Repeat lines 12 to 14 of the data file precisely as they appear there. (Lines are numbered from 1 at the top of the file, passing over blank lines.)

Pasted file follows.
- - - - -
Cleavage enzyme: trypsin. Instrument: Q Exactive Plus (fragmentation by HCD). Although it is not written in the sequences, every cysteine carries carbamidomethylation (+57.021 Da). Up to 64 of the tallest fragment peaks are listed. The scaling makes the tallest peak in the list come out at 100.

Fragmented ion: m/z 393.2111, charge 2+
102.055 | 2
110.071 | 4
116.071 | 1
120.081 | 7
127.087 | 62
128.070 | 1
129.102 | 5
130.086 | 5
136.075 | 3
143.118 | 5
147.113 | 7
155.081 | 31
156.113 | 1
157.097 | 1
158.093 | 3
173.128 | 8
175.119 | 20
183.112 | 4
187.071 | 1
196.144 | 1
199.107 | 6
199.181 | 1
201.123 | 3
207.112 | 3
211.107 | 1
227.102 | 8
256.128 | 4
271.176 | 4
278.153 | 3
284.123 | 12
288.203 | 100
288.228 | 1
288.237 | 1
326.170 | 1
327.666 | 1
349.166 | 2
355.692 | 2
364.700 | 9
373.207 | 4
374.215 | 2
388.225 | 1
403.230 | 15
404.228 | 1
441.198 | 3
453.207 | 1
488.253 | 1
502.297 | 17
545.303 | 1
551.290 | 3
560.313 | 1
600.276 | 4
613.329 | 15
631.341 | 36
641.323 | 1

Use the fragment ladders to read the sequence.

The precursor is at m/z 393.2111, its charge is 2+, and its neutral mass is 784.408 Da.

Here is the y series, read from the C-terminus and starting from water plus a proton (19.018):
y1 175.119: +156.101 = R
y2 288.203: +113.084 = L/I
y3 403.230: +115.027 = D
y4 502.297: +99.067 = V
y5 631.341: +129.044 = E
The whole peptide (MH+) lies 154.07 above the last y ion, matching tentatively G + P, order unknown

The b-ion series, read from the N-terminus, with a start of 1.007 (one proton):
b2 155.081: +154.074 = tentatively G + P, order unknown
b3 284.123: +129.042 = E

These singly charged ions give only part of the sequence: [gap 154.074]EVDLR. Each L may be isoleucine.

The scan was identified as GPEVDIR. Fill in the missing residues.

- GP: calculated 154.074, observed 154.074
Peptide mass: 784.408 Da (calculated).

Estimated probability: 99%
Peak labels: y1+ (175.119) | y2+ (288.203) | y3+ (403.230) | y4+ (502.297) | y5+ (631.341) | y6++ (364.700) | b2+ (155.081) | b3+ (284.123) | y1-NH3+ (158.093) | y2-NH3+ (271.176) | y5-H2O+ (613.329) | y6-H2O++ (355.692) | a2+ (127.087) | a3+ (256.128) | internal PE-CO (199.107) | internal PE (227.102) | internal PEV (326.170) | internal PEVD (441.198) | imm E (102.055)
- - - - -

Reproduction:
143.118 | 5
147.113 | 7
155.081 | 31